November 12, 2011
The Case Study of Jack Ruby
Jack Ruby became famous for the murder of Lee Harvey Oswald, Two days after Oswald’s Assassination of President John F. Kennedy in 1963. Jack Ruby had many significant factors that contributed to his motivation to commit murder. During Ruby’s crime he experienced rage, and wanted to stress his beliefs in a manner that society seen as unacceptable. Ruby’s crime opens doors to a path of unknown factors that contributed to his Behavior. Diagnosing Ruby’s mental state through several approaches is important. Reviewing Ruby’s early childhood, and adulthood will help in analyzing the biological, emotional, cognitive, and behavioral components that contributes into disorders with Violence. This paper will examine the biological, emotional, cognitive, and behavioral components in detail, and the correlation with the actions of Jack Ruby on November 24, 1963.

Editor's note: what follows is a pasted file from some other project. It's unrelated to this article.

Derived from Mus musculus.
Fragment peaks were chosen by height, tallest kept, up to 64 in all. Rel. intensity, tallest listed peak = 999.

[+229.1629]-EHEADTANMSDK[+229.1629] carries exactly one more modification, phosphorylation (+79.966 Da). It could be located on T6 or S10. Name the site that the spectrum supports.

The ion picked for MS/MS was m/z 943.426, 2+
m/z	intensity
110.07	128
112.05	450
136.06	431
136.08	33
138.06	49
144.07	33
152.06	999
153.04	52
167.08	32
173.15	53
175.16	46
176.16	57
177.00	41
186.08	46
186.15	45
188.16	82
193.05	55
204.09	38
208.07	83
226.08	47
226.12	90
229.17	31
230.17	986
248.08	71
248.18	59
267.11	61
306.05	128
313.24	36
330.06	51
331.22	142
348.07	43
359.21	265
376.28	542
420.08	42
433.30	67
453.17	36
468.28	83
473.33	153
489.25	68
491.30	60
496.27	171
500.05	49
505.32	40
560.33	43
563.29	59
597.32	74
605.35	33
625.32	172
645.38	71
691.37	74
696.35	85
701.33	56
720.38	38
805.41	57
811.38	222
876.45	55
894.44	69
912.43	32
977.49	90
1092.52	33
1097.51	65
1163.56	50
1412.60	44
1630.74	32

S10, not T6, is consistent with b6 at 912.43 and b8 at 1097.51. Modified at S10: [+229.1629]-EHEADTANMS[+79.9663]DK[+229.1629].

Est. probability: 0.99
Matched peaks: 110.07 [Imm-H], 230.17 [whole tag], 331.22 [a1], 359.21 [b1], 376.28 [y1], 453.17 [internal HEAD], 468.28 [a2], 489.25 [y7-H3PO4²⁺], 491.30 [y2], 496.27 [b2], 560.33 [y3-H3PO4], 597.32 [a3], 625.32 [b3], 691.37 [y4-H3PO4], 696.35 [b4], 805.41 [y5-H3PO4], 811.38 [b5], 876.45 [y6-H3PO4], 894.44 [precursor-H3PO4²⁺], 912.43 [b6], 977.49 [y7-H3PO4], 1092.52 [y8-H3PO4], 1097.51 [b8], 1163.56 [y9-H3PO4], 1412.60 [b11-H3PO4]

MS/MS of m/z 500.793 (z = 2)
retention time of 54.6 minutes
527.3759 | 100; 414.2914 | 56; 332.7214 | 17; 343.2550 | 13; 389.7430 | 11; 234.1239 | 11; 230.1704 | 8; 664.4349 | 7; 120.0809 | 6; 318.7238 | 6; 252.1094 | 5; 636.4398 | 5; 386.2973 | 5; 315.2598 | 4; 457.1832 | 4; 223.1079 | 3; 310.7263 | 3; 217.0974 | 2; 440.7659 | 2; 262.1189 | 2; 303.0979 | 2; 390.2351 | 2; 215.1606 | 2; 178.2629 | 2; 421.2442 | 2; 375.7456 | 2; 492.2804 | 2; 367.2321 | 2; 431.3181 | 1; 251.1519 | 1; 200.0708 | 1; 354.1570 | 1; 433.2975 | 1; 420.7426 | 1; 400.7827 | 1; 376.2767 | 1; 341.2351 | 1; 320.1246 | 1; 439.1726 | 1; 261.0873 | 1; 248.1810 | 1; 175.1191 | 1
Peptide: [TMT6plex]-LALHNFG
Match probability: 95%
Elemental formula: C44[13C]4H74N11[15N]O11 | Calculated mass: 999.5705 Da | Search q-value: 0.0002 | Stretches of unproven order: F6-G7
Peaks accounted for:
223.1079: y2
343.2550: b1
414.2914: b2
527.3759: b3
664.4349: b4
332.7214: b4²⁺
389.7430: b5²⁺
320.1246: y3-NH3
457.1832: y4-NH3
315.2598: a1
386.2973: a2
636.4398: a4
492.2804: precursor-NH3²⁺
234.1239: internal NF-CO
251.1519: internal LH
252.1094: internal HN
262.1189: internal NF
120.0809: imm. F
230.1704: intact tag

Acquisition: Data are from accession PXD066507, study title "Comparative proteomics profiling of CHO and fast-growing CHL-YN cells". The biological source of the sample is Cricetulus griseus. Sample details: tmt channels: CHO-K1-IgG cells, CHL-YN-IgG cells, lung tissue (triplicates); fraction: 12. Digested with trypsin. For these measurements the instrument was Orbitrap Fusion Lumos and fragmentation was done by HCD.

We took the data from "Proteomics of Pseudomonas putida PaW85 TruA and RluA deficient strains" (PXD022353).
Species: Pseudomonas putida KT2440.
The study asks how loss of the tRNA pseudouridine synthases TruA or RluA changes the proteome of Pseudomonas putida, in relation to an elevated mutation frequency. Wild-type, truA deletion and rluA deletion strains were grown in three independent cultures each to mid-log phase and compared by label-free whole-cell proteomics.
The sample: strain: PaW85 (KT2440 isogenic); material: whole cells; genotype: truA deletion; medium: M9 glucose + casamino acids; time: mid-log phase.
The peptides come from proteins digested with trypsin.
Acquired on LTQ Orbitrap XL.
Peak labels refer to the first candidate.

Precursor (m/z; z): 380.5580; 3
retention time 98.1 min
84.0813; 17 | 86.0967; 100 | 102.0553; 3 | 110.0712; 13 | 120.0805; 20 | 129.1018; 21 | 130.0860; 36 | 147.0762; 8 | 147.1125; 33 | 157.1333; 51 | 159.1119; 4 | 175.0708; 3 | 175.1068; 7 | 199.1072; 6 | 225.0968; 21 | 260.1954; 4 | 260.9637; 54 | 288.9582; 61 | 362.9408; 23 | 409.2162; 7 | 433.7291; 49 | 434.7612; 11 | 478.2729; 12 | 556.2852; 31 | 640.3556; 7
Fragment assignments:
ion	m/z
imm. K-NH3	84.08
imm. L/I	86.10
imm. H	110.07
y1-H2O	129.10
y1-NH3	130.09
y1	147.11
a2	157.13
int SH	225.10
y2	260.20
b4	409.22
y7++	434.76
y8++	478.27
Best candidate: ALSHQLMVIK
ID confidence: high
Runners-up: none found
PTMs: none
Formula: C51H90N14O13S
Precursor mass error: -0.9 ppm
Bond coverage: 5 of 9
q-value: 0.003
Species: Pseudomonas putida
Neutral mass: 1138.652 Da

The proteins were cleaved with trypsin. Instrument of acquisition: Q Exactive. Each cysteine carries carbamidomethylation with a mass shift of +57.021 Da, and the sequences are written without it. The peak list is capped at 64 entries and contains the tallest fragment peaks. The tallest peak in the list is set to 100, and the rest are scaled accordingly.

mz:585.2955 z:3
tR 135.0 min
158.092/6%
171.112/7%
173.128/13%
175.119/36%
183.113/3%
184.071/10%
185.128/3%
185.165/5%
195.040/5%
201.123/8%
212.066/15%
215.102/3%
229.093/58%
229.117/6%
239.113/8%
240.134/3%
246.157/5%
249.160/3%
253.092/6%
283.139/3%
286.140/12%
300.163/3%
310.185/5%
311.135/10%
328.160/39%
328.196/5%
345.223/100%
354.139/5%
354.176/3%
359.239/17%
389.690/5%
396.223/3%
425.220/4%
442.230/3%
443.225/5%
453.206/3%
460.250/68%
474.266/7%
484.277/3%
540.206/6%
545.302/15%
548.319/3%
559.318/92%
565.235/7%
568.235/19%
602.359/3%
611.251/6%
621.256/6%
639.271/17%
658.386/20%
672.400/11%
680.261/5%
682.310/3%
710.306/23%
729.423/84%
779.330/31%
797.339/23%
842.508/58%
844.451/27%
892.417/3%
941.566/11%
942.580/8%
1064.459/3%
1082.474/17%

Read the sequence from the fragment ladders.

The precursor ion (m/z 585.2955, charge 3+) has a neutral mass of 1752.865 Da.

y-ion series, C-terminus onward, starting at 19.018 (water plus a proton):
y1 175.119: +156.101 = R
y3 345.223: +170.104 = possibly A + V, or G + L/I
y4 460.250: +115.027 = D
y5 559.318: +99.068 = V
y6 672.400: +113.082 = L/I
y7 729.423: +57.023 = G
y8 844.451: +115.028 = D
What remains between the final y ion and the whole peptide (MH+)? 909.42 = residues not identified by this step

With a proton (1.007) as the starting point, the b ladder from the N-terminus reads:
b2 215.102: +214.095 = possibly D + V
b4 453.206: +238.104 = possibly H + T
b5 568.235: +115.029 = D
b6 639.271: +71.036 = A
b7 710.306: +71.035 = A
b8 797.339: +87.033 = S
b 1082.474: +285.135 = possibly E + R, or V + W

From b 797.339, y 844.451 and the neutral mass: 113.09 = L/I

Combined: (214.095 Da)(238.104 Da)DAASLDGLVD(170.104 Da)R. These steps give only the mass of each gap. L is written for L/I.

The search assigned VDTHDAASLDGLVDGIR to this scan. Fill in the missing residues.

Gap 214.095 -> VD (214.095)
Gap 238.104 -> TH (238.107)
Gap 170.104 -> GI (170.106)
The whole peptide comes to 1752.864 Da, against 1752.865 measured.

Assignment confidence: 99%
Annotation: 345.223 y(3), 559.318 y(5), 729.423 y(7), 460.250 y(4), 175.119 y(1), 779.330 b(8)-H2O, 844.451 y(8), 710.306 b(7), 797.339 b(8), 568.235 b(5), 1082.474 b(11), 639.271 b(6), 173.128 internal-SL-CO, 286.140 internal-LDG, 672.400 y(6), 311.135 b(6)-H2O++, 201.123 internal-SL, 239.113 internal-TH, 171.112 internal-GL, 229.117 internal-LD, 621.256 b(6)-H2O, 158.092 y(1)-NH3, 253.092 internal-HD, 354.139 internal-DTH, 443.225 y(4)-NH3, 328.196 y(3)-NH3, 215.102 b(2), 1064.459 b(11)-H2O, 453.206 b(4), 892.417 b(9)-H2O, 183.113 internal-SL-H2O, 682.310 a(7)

Analyzing Biological Components
The biological components explain the genetic, hormonal, and the neurotransmitter abnormalities associated with the disorder (Hansell & Damour, 2008). Jack Ruby was diagnosed with affective disorder, and antisocial personality disorder. Ruby’s lawyer contended Ruby suffered from psychomotor epilepsy. In addition, Ruby’s mother suffered from paranoia condition, and had delusions and upon Ruby’s convictions these delusions increased. The biological aspects of psychomotor epileptic seizures indicated that Ruby may have a biological or genetic link because of his mother’s illness. An individual who suffers from psychomotor epileptic seizures will experience illusions and behavioral responses to the illusion (Meyer, Chapman & Weaver, 2009). Suggestions were mentioned that Ruby suffered from an affective disorder as well. Ruby showed signs of depression and admitted to experiencing depression as a child, and as...